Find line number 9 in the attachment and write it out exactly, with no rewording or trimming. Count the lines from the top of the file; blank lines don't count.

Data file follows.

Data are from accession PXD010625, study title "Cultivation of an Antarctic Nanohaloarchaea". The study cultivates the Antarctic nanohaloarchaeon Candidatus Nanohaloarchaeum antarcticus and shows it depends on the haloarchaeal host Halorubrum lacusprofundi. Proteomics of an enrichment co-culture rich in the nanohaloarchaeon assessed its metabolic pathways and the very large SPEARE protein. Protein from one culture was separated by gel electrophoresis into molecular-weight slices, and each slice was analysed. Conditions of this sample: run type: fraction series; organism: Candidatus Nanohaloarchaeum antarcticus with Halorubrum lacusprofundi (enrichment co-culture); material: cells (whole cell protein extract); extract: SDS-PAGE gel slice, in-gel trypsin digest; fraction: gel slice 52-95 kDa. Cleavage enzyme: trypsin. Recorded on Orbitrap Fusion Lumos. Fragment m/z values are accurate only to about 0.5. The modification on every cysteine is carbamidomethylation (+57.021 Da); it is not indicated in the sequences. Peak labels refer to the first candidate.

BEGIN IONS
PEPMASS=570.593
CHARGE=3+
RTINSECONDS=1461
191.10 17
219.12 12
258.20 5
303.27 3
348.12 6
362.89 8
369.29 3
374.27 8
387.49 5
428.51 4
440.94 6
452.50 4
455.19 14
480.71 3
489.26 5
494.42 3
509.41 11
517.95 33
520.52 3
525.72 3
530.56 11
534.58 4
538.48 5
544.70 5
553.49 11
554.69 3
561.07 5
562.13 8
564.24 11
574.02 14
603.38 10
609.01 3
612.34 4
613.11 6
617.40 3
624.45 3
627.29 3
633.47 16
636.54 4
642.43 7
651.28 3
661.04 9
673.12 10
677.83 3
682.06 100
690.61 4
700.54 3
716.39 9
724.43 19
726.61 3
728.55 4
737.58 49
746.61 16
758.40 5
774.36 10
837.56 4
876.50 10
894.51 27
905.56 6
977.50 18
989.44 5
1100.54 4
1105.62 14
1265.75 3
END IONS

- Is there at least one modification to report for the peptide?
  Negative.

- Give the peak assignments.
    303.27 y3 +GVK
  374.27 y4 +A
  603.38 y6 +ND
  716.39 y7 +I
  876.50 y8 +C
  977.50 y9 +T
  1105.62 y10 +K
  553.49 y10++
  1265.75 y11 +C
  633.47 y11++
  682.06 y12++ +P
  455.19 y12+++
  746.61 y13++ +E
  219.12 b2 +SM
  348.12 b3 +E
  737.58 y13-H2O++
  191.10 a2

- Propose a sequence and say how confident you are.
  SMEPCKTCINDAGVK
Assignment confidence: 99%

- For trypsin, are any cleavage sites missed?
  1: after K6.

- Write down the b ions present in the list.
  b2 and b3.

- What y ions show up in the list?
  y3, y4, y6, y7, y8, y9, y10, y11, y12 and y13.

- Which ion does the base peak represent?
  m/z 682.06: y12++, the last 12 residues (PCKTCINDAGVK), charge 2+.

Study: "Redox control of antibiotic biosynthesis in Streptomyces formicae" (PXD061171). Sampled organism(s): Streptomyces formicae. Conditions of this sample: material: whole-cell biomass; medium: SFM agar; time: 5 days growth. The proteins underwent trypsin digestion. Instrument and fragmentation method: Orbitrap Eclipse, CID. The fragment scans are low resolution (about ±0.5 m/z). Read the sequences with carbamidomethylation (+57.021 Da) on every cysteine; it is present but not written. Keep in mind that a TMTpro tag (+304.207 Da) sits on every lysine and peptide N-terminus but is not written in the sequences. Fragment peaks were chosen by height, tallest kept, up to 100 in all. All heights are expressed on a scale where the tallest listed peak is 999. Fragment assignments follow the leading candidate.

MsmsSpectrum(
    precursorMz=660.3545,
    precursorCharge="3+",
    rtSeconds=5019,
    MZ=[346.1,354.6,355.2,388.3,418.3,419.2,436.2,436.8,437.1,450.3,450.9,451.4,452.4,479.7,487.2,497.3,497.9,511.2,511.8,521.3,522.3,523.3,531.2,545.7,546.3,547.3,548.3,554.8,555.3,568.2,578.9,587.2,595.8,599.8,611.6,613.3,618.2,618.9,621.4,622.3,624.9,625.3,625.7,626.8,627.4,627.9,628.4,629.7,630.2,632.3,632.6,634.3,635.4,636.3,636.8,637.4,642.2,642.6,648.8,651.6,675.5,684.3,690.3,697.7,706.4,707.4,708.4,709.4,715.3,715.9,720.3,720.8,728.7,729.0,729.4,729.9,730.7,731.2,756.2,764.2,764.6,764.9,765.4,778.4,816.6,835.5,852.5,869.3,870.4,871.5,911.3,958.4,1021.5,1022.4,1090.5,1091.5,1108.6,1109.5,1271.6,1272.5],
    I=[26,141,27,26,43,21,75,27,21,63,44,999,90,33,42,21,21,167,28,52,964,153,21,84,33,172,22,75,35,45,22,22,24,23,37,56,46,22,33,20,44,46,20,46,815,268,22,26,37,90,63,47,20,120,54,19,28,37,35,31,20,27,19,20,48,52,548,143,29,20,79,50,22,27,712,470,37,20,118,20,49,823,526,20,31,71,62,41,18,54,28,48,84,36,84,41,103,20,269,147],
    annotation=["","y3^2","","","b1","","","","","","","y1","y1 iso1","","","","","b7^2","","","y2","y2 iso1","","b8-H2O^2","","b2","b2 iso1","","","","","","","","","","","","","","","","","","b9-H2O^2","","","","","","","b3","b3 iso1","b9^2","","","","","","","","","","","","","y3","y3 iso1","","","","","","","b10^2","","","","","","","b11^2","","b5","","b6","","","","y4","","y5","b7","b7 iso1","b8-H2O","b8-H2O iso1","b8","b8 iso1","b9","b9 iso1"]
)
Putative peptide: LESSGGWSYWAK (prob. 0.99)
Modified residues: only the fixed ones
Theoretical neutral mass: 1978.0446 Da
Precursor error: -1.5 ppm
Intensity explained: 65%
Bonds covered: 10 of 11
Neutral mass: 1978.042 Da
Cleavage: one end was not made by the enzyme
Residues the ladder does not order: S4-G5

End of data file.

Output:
303.27 3